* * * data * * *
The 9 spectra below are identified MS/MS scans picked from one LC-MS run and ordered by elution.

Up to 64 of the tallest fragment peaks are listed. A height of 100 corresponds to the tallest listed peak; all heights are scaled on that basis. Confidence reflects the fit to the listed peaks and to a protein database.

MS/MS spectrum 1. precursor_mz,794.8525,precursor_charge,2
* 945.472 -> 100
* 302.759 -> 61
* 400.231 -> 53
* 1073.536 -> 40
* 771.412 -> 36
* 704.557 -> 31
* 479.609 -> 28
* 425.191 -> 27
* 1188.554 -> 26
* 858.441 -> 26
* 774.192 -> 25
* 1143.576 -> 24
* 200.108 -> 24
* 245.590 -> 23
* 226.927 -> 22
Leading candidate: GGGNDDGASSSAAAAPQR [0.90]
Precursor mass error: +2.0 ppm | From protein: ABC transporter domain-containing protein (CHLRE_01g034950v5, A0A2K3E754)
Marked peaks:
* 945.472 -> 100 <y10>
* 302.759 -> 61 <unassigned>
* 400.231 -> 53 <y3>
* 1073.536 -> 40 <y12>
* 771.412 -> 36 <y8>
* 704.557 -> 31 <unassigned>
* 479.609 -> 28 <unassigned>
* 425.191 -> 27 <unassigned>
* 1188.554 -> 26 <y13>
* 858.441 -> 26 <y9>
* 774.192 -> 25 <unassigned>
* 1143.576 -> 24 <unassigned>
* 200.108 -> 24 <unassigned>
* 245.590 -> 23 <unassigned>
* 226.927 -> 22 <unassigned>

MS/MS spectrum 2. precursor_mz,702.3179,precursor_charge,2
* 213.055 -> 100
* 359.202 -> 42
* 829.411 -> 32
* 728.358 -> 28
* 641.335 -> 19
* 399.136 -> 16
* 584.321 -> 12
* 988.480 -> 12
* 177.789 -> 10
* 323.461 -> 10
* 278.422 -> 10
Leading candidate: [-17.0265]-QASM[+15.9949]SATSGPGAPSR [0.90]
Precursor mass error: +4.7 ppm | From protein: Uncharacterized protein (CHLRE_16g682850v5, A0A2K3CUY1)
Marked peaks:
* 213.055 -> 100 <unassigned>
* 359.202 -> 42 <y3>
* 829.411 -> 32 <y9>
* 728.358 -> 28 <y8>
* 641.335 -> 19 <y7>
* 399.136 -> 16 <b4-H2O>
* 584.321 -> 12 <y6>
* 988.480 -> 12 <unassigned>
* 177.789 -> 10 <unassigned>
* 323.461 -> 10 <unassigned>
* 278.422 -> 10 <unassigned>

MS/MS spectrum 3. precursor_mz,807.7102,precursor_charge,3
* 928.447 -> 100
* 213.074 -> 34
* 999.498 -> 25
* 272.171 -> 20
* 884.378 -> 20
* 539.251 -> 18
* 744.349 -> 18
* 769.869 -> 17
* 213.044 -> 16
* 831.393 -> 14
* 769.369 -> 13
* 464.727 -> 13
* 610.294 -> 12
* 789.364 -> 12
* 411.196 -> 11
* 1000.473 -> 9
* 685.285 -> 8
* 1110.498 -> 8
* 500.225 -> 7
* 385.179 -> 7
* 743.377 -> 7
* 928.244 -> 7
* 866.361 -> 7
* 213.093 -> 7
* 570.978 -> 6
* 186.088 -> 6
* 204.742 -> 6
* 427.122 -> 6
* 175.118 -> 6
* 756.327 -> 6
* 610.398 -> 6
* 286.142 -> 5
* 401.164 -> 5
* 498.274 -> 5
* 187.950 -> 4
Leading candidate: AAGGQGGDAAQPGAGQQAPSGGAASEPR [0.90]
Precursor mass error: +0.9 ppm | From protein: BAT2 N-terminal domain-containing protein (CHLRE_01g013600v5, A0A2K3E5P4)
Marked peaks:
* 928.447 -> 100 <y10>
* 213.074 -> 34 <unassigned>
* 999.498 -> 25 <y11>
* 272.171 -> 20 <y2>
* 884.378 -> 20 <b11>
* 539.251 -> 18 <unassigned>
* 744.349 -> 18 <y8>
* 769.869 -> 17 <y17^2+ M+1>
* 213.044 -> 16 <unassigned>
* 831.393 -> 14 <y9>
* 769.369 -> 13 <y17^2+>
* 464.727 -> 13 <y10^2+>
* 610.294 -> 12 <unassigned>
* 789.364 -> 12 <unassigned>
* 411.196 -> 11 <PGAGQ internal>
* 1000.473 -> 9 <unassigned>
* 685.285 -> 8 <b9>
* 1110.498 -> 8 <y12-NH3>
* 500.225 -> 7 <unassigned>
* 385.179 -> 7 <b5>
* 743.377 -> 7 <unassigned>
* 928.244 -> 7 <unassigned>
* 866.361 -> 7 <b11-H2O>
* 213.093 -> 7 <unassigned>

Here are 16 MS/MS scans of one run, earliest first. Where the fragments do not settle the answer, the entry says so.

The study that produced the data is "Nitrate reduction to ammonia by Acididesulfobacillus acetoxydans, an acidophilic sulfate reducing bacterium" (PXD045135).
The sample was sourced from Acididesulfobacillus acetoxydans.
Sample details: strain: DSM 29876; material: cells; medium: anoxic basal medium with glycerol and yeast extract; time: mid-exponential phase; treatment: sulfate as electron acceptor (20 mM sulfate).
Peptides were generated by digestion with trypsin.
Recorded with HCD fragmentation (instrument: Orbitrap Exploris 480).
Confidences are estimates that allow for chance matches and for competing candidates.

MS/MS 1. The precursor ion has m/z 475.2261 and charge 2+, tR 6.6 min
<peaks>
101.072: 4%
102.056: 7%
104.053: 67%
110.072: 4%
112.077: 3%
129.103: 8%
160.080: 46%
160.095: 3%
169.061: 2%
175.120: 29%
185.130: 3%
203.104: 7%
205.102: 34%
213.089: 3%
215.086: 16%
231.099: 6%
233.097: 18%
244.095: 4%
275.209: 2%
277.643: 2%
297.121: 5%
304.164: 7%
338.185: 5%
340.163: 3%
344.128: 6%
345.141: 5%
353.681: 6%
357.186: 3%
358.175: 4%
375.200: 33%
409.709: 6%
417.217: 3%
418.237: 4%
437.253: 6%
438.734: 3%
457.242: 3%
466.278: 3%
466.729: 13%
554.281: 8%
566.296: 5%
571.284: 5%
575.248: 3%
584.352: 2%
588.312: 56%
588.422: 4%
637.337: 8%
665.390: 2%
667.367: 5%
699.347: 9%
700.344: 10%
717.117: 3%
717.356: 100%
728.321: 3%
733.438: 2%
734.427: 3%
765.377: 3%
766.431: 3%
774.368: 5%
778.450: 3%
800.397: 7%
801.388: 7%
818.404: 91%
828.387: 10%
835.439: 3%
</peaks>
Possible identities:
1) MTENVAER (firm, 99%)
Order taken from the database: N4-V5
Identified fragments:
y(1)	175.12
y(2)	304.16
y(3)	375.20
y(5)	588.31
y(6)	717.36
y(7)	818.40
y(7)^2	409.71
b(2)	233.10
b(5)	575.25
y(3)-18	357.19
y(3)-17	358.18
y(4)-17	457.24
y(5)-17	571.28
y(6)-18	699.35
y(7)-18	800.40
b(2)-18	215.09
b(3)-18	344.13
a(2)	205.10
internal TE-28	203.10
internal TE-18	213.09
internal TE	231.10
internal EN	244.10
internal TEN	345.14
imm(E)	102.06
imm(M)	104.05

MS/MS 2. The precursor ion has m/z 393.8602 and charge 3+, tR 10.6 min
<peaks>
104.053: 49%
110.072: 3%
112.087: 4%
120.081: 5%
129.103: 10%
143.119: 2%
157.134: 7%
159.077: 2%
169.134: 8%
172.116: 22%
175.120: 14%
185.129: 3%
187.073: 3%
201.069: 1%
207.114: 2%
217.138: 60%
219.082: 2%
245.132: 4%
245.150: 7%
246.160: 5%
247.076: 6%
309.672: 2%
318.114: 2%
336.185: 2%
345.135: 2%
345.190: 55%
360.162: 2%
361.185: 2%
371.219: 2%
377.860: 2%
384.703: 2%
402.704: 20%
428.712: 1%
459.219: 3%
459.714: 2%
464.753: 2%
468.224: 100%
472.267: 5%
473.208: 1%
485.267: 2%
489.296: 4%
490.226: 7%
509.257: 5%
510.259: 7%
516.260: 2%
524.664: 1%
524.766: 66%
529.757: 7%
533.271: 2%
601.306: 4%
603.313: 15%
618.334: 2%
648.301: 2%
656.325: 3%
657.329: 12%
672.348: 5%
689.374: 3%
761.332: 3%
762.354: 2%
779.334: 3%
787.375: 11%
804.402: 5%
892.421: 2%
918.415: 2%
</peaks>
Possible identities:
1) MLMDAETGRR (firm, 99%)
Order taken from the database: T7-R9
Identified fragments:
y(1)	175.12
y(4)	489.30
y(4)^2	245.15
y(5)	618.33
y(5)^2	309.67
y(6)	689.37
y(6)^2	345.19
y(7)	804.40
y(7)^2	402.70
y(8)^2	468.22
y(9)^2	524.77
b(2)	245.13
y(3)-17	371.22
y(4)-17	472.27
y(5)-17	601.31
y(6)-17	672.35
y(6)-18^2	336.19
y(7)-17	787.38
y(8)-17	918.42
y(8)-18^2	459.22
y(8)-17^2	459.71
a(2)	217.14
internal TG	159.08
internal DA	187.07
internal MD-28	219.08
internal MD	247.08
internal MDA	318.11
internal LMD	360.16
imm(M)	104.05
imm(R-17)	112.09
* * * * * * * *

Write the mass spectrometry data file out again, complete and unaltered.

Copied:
The 9 spectra below are identified MS/MS scans picked from one LC-MS run and ordered by elution.

Up to 64 of the tallest fragment peaks are listed. A height of 100 corresponds to the tallest listed peak; all heights are scaled on that basis. Confidence reflects the fit to the listed peaks and to a protein database.

MS/MS spectrum 1. precursor_mz,794.8525,precursor_charge,2
* 945.472 -> 100
* 302.759 -> 61
* 400.231 -> 53
* 1073.536 -> 40
* 771.412 -> 36
* 704.557 -> 31
* 479.609 -> 28
* 425.191 -> 27
* 1188.554 -> 26
* 858.441 -> 26
* 774.192 -> 25
* 1143.576 -> 24
* 200.108 -> 24
* 245.590 -> 23
* 226.927 -> 22
Leading candidate: GGGNDDGASSSAAAAPQR [0.90]
Precursor mass error: +2.0 ppm | From protein: ABC transporter domain-containing protein (CHLRE_01g034950v5, A0A2K3E754)
Marked peaks:
* 945.472 -> 100 <y10>
* 302.759 -> 61 <unassigned>
* 400.231 -> 53 <y3>
* 1073.536 -> 40 <y12>
* 771.412 -> 36 <y8>
* 704.557 -> 31 <unassigned>
* 479.609 -> 28 <unassigned>
* 425.191 -> 27 <unassigned>
* 1188.554 -> 26 <y13>
* 858.441 -> 26 <y9>
* 774.192 -> 25 <unassigned>
* 1143.576 -> 24 <unassigned>
* 200.108 -> 24 <unassigned>
* 245.590 -> 23 <unassigned>
* 226.927 -> 22 <unassigned>

MS/MS spectrum 2. precursor_mz,702.3179,precursor_charge,2
* 213.055 -> 100
* 359.202 -> 42
* 829.411 -> 32
* 728.358 -> 28
* 641.335 -> 19
* 399.136 -> 16
* 584.321 -> 12
* 988.480 -> 12
* 177.789 -> 10
* 323.461 -> 10
* 278.422 -> 10
Leading candidate: [-17.0265]-QASM[+15.9949]SATSGPGAPSR [0.90]
Precursor mass error: +4.7 ppm | From protein: Uncharacterized protein (CHLRE_16g682850v5, A0A2K3CUY1)
Marked peaks:
* 213.055 -> 100 <unassigned>
* 359.202 -> 42 <y3>
* 829.411 -> 32 <y9>
* 728.358 -> 28 <y8>
* 641.335 -> 19 <y7>
* 399.136 -> 16 <b4-H2O>
* 584.321 -> 12 <y6>
* 988.480 -> 12 <unassigned>
* 177.789 -> 10 <unassigned>
* 323.461 -> 10 <unassigned>
* 278.422 -> 10 <unassigned>

MS/MS spectrum 3. precursor_mz,807.7102,precursor_charge,3
* 928.447 -> 100
* 213.074 -> 34
* 999.498 -> 25
* 272.171 -> 20
* 884.378 -> 20
* 539.251 -> 18
* 744.349 -> 18
* 769.869 -> 17
* 213.044 -> 16
* 831.393 -> 14
* 769.369 -> 13
* 464.727 -> 13
* 610.294 -> 12
* 789.364 -> 12
* 411.196 -> 11
* 1000.473 -> 9
* 685.285 -> 8
* 1110.498 -> 8
* 500.225 -> 7
* 385.179 -> 7
* 743.377 -> 7
* 928.244 -> 7
* 866.361 -> 7
* 213.093 -> 7
* 570.978 -> 6
* 186.088 -> 6
* 204.742 -> 6
* 427.122 -> 6
* 175.118 -> 6
* 756.327 -> 6
* 610.398 -> 6
* 286.142 -> 5
* 401.164 -> 5
* 498.274 -> 5
* 187.950 -> 4
Leading candidate: AAGGQGGDAAQPGAGQQAPSGGAASEPR [0.90]
Precursor mass error: +0.9 ppm | From protein: BAT2 N-terminal domain-containing protein (CHLRE_01g013600v5, A0A2K3E5P4)
Marked peaks:
* 928.447 -> 100 <y10>
* 213.074 -> 34 <unassigned>
* 999.498 -> 25 <y11>
* 272.171 -> 20 <y2>
* 884.378 -> 20 <b11>
* 539.251 -> 18 <unassigned>
* 744.349 -> 18 <y8>
* 769.869 -> 17 <y17^2+ M+1>
* 213.044 -> 16 <unassigned>
* 831.393 -> 14 <y9>
* 769.369 -> 13 <y17^2+>
* 464.727 -> 13 <y10^2+>
* 610.294 -> 12 <unassigned>
* 789.364 -> 12 <unassigned>
* 411.196 -> 11 <PGAGQ internal>
* 1000.473 -> 9 <unassigned>
* 685.285 -> 8 <b9>
* 1110.498 -> 8 <y12-NH3>
* 500.225 -> 7 <unassigned>
* 385.179 -> 7 <b5>
* 743.377 -> 7 <unassigned>
* 928.244 -> 7 <unassigned>
* 866.361 -> 7 <b11-H2O>
* 213.093 -> 7 <unassigned>

Here are 16 MS/MS scans of one run, earliest first. Where the fragments do not settle the answer, the entry says so.

The study that produced the data is "Nitrate reduction to ammonia by Acididesulfobacillus acetoxydans, an acidophilic sulfate reducing bacterium" (PXD045135).
The sample was sourced from Acididesulfobacillus acetoxydans.
Sample details: strain: DSM 29876; material: cells; medium: anoxic basal medium with glycerol and yeast extract; time: mid-exponential phase; treatment: sulfate as electron acceptor (20 mM sulfate).
Peptides were generated by digestion with trypsin.
Recorded with HCD fragmentation (instrument: Orbitrap Exploris 480).
Confidences are estimates that allow for chance matches and for competing candidates.

MS/MS 1. The precursor ion has m/z 475.2261 and charge 2+, tR 6.6 min
<peaks>
101.072: 4%
102.056: 7%
104.053: 67%
110.072: 4%
112.077: 3%
129.103: 8%
160.080: 46%
160.095: 3%
169.061: 2%
175.120: 29%
185.130: 3%
203.104: 7%
205.102: 34%
213.089: 3%
215.086: 16%
231.099: 6%
233.097: 18%
244.095: 4%
275.209: 2%
277.643: 2%
297.121: 5%
304.164: 7%
338.185: 5%
340.163: 3%
344.128: 6%
345.141: 5%
353.681: 6%
357.186: 3%
358.175: 4%
375.200: 33%
409.709: 6%
417.217: 3%
418.237: 4%
437.253: 6%
438.734: 3%
457.242: 3%
466.278: 3%
466.729: 13%
554.281: 8%
566.296: 5%
571.284: 5%
575.248: 3%
584.352: 2%
588.312: 56%
588.422: 4%
637.337: 8%
665.390: 2%
667.367: 5%
699.347: 9%
700.344: 10%
717.117: 3%
717.356: 100%
728.321: 3%
733.438: 2%
734.427: 3%
765.377: 3%
766.431: 3%
774.368: 5%
778.450: 3%
800.397: 7%
801.388: 7%
818.404: 91%
828.387: 10%
835.439: 3%
</peaks>
Possible identities:
1) MTENVAER (firm, 99%)
Order taken from the database: N4-V5
Identified fragments:
y(1)	175.12
y(2)	304.16
y(3)	375.20
y(5)	588.31
y(6)	717.36
y(7)	818.40
y(7)^2	409.71
b(2)	233.10
b(5)	575.25
y(3)-18	357.19
y(3)-17	358.18
y(4)-17	457.24
y(5)-17	571.28
y(6)-18	699.35
y(7)-18	800.40
b(2)-18	215.09
b(3)-18	344.13
a(2)	205.10
internal TE-28	203.10
internal TE-18	213.09
internal TE	231.10
internal EN	244.10
internal TEN	345.14
imm(E)	102.06
imm(M)	104.05

MS/MS 2. The precursor ion has m/z 393.8602 and charge 3+, tR 10.6 min
<peaks>
104.053: 49%
110.072: 3%
112.087: 4%
120.081: 5%
129.103: 10%
143.119: 2%
157.134: 7%
159.077: 2%
169.134: 8%
172.116: 22%
175.120: 14%
185.129: 3%
187.073: 3%
201.069: 1%
207.114: 2%
217.138: 60%
219.082: 2%
245.132: 4%
245.150: 7%
246.160: 5%
247.076: 6%
309.672: 2%
318.114: 2%
336.185: 2%
345.135: 2%
345.190: 55%
360.162: 2%
361.185: 2%
371.219: 2%
377.860: 2%
384.703: 2%
402.704: 20%
428.712: 1%
459.219: 3%
459.714: 2%
464.753: 2%
468.224: 100%
472.267: 5%
473.208: 1%
485.267: 2%
489.296: 4%
490.226: 7%
509.257: 5%
510.259: 7%
516.260: 2%
524.664: 1%
524.766: 66%
529.757: 7%
533.271: 2%
601.306: 4%
603.313: 15%
618.334: 2%
648.301: 2%
656.325: 3%
657.329: 12%
672.348: 5%
689.374: 3%
761.332: 3%
762.354: 2%
779.334: 3%
787.375: 11%
804.402: 5%
892.421: 2%
918.415: 2%
</peaks>
Possible identities:
1) MLMDAETGRR (firm, 99%)
Order taken from the database: T7-R9
Identified fragments:
y(1)	175.12
y(4)	489.30
y(4)^2	245.15
y(5)	618.33
y(5)^2	309.67
y(6)	689.37
y(6)^2	345.19
y(7)	804.40
y(7)^2	402.70
y(8)^2	468.22
y(9)^2	524.77
b(2)	245.13
y(3)-17	371.22
y(4)-17	472.27
y(5)-17	601.31
y(6)-17	672.35
y(6)-18^2	336.19
y(7)-17	787.38
y(8)-17	918.42
y(8)-18^2	459.22
y(8)-17^2	459.71
a(2)	217.14
internal TG	159.08
internal DA	187.07
internal MD-28	219.08
internal MD	247.08
internal MDA	318.11
internal LMD	360.16
imm(M)	104.05
imm(R-17)	112.09